OTTAWA – The federal government has announced that it intends to proceed with a plan to issue pardons to Canadians who have past simple possession charges, though it could be some time before those pardons are granted.

The Liberals intend to table additional legislation to "make things fairer" and remove the "stigma" of criminal records for those who have served their sentence, Public Safety Minister Ralph Goodale announced at a joint press conference with the main ministers involved on the cannabis file in Ottawa.

The legislation will be brought forward before the end of 2018, and then it still needs to wind its way through Parliament and become law, before the pardons of criminal records can be issued.

These pardons will be available to any Canadians who have criminal records for cases of possession of 30 grams or less, aligning with the new recreational legalized cannabis regime that came into force at midnight. Up until Wednesday this was an offence that could see people issued $1,000 fines and potential jail time.

Under the new law, it is legal for adults in Canada to possess, grow, and use small amounts of recreational cannabis.

Once the sentence has been served, those eligible for the pardons will have access to an application immediately, with no waiting period or fee to apply. Currently, pardons, or record suspensions can sought through the Parole Board of Canada, for a fee of $631, five years after serving your sentence.

Goodale said the government’s aim is to expedite the process as much as possible, though it will take time given the many jurisdictions that will have to be involved.

Goodale said he’s hopeful for co-operation from the opposition parties in passing the legislation, but faced questions over why the federal government was not ready to table this bill on Wednesday.

"It's a process," said Goodale. "As a general principle, removing the stigma of a criminal record for people who have served their sentence and then have shown themselves to be law-abiding citizens enhances public safety for all Canadians."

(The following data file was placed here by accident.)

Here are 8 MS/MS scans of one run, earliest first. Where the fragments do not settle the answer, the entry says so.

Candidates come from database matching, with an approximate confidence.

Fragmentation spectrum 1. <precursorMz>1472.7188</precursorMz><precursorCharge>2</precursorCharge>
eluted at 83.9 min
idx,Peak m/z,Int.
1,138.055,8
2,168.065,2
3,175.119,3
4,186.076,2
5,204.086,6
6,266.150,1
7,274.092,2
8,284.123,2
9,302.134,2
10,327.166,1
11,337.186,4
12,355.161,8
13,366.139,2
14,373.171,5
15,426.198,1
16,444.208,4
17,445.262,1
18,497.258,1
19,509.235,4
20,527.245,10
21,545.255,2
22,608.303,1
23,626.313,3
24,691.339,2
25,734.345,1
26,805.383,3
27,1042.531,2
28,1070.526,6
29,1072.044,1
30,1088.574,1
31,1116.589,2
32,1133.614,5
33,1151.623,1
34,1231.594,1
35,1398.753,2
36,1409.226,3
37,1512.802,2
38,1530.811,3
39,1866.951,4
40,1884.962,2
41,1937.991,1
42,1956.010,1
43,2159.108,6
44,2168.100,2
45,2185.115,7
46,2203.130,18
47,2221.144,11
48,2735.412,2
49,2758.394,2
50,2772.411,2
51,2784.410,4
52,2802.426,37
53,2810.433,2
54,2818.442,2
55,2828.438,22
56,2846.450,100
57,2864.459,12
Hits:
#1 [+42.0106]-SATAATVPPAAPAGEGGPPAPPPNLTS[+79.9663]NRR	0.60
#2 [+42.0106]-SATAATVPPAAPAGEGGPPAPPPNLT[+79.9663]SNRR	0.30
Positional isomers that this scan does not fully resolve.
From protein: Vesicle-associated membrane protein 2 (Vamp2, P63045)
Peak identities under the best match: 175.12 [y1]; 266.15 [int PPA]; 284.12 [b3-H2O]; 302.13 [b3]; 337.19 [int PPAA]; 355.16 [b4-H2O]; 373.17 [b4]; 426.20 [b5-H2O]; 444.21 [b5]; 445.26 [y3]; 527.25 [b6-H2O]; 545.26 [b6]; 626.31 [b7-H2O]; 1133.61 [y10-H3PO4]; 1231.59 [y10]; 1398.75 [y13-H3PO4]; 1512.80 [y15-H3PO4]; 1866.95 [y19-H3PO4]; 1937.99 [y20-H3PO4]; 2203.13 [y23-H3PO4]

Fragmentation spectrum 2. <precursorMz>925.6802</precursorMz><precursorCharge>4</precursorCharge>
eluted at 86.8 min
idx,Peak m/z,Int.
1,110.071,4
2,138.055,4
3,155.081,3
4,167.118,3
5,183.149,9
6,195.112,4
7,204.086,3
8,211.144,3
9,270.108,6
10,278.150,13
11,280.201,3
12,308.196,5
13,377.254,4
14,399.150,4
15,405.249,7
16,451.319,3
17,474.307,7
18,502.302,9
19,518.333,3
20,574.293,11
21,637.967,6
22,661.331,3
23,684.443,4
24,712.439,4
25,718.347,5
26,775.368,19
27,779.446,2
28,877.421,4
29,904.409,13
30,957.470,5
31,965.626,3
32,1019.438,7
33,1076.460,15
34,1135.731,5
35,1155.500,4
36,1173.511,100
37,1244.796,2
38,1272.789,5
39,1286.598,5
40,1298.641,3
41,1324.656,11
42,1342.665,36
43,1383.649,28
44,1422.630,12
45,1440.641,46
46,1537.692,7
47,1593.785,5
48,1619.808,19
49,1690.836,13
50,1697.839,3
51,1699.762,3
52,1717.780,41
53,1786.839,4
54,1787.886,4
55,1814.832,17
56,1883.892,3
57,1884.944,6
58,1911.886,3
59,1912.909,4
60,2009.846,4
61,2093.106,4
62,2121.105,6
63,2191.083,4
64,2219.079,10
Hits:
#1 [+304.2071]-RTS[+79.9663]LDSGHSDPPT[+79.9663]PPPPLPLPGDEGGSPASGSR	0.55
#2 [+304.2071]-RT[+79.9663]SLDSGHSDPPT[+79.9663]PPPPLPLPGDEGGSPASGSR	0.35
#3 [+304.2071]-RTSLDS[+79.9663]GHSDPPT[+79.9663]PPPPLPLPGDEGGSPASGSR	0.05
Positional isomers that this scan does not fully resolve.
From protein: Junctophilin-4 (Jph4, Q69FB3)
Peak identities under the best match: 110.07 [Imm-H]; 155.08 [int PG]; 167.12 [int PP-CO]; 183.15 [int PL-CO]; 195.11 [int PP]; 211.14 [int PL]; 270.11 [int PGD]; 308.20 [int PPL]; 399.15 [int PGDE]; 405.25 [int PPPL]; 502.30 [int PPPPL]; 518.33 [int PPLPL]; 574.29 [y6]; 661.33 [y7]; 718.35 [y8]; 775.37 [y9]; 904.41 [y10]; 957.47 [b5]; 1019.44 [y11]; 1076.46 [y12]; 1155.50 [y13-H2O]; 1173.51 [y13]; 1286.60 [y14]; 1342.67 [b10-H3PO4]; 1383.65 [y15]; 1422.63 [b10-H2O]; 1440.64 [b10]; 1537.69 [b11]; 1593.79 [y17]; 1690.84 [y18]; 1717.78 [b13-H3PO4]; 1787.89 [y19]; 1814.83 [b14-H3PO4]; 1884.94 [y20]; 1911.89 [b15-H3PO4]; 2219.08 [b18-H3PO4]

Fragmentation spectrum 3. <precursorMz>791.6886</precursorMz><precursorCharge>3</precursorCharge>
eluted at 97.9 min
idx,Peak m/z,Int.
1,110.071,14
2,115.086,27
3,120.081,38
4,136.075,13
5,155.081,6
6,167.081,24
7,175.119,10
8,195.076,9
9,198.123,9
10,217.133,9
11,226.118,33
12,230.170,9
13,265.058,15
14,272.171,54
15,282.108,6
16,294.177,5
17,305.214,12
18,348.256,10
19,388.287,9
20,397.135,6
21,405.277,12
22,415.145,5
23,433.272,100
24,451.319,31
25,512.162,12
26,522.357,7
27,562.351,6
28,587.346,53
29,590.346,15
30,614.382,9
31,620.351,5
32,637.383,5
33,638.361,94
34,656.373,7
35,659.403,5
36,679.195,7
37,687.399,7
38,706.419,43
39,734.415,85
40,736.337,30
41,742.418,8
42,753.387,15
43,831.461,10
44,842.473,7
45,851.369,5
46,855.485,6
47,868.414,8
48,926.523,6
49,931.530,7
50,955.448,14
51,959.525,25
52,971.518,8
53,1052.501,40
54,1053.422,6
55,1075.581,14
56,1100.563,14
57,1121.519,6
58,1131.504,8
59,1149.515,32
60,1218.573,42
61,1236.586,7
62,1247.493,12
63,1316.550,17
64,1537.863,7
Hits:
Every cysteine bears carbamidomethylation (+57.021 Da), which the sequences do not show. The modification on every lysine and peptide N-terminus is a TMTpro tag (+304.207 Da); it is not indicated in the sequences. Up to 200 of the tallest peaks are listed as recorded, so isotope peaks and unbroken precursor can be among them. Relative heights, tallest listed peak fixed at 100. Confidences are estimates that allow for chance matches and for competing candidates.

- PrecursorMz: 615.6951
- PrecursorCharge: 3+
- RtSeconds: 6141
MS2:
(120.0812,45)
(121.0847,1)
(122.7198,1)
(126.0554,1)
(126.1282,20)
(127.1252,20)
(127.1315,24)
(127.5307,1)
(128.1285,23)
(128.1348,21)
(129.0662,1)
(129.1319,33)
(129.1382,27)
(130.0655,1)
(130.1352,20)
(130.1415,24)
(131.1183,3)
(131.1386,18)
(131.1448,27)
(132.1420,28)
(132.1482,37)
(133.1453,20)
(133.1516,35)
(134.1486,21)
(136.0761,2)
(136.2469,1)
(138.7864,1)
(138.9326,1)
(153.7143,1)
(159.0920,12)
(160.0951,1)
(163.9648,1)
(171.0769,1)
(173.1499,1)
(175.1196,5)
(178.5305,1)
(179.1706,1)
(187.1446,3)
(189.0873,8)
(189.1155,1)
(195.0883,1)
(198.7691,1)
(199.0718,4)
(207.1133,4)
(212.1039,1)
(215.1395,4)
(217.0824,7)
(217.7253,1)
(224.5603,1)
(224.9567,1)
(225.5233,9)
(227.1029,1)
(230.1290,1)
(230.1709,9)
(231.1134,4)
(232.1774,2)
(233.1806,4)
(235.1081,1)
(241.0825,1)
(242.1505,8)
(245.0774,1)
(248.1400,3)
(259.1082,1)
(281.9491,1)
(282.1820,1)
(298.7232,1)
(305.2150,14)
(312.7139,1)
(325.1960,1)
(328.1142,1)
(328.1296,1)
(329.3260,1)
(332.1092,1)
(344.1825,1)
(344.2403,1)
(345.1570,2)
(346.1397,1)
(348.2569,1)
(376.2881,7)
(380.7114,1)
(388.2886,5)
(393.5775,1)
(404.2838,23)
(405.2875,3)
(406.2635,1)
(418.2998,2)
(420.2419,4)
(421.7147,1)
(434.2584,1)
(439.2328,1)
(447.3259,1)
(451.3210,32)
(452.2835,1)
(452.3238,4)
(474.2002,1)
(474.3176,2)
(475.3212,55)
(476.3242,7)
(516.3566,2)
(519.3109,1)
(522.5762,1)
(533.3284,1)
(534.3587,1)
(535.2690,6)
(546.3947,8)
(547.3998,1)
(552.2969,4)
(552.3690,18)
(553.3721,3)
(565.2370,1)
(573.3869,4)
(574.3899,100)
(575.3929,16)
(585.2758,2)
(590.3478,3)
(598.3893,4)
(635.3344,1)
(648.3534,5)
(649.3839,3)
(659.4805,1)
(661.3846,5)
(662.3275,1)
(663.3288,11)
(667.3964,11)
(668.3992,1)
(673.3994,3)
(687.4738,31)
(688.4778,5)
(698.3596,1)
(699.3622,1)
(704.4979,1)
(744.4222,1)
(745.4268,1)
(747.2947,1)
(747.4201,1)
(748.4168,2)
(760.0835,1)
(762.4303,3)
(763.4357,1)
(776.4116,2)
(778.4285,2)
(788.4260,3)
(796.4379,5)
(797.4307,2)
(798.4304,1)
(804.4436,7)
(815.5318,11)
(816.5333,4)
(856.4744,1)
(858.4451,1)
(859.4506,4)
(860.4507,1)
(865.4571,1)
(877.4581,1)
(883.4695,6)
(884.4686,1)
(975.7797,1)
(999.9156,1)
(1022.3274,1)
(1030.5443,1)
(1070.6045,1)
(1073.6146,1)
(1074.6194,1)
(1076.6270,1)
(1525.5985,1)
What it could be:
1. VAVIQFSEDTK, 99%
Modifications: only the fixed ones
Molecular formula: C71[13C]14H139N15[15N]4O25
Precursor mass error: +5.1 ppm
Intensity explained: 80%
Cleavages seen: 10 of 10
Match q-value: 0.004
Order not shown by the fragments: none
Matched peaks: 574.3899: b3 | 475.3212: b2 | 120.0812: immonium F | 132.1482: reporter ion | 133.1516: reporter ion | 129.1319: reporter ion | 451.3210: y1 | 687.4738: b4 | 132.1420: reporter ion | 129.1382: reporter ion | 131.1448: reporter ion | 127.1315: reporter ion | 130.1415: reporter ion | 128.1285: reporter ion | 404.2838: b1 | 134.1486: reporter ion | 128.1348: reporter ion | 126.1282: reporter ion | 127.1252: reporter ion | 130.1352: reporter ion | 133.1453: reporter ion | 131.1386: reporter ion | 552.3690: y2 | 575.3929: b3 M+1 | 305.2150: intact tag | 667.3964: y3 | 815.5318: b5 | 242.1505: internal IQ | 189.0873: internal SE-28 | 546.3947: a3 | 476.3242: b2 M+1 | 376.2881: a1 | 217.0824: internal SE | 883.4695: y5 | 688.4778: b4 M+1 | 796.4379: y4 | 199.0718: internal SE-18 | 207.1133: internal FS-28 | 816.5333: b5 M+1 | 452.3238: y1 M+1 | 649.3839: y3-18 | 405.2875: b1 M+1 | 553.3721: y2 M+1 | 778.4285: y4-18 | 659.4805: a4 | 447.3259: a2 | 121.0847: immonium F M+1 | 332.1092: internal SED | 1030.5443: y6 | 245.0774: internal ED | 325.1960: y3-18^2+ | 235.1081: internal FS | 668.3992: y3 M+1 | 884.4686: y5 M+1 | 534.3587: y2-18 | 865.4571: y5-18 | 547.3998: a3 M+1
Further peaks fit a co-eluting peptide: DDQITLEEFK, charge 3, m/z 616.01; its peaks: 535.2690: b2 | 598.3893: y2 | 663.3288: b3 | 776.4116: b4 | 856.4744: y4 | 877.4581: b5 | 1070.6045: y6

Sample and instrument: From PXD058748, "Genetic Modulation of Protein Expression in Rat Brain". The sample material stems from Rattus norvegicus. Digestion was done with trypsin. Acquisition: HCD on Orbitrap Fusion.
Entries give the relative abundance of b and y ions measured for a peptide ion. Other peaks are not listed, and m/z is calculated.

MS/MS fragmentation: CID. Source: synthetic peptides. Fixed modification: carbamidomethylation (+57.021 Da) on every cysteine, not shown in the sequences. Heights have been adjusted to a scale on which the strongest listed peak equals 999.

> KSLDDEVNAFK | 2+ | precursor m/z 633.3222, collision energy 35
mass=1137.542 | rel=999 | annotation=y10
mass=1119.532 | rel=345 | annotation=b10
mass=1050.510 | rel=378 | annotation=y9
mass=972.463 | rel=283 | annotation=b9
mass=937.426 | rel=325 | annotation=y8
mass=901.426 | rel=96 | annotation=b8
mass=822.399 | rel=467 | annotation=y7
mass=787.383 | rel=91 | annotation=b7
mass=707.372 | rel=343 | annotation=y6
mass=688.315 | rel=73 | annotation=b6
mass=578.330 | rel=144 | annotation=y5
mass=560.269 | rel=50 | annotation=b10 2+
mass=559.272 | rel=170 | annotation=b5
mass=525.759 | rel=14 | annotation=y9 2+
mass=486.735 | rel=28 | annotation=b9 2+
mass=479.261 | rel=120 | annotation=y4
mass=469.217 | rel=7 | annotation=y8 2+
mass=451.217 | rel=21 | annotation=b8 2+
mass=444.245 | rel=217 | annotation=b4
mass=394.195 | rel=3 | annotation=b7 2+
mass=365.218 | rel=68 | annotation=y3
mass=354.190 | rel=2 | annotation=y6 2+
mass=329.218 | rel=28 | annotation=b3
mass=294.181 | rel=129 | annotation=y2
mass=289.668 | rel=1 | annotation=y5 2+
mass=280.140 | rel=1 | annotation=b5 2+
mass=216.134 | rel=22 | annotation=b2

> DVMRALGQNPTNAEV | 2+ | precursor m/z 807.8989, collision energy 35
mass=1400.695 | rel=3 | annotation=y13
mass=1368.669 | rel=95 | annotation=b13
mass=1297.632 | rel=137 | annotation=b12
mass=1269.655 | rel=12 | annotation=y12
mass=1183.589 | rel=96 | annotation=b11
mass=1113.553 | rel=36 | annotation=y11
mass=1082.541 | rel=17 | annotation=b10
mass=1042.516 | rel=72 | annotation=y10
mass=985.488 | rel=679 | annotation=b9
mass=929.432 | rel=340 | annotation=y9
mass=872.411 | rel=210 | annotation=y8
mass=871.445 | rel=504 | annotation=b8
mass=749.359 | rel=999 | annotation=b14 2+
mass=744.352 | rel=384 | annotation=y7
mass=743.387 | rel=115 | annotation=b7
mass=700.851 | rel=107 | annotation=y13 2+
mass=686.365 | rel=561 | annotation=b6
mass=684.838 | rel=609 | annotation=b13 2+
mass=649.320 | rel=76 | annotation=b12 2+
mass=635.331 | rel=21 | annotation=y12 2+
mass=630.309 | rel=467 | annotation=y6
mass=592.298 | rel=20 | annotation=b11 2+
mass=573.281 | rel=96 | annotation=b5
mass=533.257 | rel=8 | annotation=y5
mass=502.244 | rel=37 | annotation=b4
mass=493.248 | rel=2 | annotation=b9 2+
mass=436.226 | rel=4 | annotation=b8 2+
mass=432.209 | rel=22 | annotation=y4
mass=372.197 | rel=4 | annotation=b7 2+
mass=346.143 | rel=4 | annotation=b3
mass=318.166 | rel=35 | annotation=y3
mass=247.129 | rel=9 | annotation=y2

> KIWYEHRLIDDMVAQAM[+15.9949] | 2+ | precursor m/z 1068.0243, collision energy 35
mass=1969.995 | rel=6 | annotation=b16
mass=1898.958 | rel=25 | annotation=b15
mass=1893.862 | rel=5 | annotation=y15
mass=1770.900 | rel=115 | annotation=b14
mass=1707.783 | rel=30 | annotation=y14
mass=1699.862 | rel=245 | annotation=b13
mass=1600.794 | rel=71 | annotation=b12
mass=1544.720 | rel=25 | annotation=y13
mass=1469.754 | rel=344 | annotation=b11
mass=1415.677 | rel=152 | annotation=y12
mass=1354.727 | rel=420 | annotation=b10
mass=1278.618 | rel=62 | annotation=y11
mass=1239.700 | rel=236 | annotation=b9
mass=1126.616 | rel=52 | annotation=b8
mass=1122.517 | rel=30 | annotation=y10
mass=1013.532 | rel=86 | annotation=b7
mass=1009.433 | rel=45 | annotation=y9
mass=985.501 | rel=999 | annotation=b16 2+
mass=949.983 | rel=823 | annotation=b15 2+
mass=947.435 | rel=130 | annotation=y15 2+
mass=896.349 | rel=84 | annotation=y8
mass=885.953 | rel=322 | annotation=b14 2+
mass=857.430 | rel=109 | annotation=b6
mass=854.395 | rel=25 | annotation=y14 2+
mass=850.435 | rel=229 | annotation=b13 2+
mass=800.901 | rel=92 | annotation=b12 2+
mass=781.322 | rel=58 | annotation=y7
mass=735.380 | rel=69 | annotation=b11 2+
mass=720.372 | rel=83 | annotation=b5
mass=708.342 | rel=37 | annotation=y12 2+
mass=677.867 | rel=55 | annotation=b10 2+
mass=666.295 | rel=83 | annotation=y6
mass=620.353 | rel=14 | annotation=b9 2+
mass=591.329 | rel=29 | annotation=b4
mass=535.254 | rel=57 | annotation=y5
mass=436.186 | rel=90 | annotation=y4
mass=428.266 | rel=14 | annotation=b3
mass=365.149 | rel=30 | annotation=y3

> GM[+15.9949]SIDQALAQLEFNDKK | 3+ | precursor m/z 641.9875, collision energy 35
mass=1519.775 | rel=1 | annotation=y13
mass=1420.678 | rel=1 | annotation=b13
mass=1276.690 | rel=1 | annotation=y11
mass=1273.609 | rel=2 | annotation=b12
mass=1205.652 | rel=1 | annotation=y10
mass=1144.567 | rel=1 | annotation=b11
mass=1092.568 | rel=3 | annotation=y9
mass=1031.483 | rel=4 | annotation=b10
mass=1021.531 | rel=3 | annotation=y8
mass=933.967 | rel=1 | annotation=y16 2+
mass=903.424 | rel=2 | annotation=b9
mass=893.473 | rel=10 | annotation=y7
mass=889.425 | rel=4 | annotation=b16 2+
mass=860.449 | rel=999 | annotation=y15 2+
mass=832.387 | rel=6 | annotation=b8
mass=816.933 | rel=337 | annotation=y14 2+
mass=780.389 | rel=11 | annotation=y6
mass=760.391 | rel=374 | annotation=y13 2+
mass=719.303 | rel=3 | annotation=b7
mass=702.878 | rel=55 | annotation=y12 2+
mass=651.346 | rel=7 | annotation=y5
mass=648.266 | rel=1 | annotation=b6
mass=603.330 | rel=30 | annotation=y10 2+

He said more details and information will be available in the weeks ahead.

Asked about pardons on his way into a caucus meeting, Prime Minister Justin Trudeau said the evidence shows that minority and racialized groups are disproportionally represented among the people who face these possession charges. He said the pardons will make a "real difference," and dismissed not moving on them sooner, saying it would have been “irresponsible” to talk about it before cannabis was legal.

Records not fully erased

The federal government is now facing criticism from some for not opting for record expungements.

An expungement would destroy or remove any record of a conviction, while a pardon is a forgiveness for a past conviction that seals the record but does not erase it, and can still pose issues at the border. Though, pardons are viewed as beneficial for people to participate in society, from volunteering, to finding work.

NDP MP Murray Rankin tabled a private member’s bill earlier this month that pushed for the expungement of records of anyone who carries a criminal record for past minor, non-violent pot possession conviction, which is different than the pardon approach the government is taking.

By his estimate, there are hundreds of thousands of Canadians who carry personal possession charges for marijuana.

Asked why the government is taking the pardons route, Goodale said expungements should be reserved for instances of "profound historical injustice that needed to be corrected," and he doesn't consider past pot charges to fit this description.

Speaking to the government’s choice in pardons over expungements, NDP Leader Jagmeet Singh expressed considerable disappointment and disagreement with the government’s view. He said his caucus will continue to push for the full deletion of these criminal records.

"It is absolutely a historical injustice," Singh said. "For the government to say this is not a historic injustice is absolutely wrong."

Speaking about the forthcoming pardons, Conservative MP Tony Clement said he needs to see what exactly the government will propose in its bill. He is supportive of having a process for people to apply for pardons, he said, but would oppose any kind of blanket measure.